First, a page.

M1 receptor activity has also been demonstrated to be key to enabling Hebbian NMDAR-dependent LTP between pyramidal cells in the hippocampus by inhibition of SK channels to increase spine calcium influx (Müller and Connor, 1991; Buchanan et al., 2010; Giessel and Sabatini, 2010). This effect on synaptic plasticity has mainly been studied in CA1, and some differences with CA3 have been found. For example, CA3 pyramidal cells internalize more NMDARs in response to increases in intracellular calcium concentration through IP3 activation, which can induce LTD (Grishin et al., 2004, 2005). Additionally, muscarinic receptors have been implicated in inhibitory depression onto pyramidal cells through coactivation of presynaptic M2 and CB1 receptors that reduce GABA release by activation of cAMP/PKA signaling pathways (Ahumada et al., 2013). Notably, this form of plasticity was induced by the same theta-burst stimulation protocol that induces potentiation of glutamatergic synapses. However, this is counterbalanced by a postsynaptic inhibitory potentiation enabled by M1 receptors that causes an enhancement of α5βγ2 GABA-A receptors influencing sensitivity to both CCK+ and PV+ basket cells (Domínguez et al., 2014, 2015).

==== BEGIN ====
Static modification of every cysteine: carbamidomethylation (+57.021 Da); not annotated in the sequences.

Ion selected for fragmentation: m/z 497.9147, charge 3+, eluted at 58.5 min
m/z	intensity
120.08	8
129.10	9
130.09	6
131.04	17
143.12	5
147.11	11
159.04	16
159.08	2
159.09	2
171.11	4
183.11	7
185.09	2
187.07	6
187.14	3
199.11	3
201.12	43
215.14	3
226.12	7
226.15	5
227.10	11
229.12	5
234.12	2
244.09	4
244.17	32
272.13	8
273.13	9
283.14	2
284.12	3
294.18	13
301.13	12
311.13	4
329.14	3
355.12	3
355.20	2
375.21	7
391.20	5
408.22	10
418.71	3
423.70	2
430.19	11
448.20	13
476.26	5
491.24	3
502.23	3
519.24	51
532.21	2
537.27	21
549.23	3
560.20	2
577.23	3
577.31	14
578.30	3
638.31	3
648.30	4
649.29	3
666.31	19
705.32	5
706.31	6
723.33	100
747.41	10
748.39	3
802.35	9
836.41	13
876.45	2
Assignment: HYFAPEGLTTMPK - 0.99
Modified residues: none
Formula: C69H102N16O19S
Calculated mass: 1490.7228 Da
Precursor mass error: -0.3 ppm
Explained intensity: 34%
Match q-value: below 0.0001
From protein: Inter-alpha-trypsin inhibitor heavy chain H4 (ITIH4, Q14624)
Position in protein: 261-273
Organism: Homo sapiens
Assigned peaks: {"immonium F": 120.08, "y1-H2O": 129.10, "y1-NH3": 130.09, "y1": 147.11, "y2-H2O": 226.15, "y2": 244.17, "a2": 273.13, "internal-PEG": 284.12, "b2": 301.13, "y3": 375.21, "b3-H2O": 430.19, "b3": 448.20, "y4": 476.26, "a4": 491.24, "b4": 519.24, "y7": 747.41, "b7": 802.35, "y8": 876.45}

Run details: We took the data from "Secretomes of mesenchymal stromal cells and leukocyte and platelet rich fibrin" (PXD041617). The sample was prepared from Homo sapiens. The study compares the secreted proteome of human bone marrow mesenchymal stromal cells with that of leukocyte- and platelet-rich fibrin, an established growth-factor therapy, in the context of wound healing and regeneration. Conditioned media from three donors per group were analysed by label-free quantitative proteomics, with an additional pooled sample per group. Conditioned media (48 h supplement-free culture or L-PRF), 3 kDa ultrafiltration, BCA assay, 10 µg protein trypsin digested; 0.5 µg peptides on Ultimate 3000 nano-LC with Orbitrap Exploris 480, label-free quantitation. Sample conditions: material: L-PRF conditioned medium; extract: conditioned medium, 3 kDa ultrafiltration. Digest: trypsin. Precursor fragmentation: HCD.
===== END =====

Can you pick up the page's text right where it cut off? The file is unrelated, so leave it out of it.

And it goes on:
3.1.3. Nicotinic Effects on Cellular and Synaptic Properties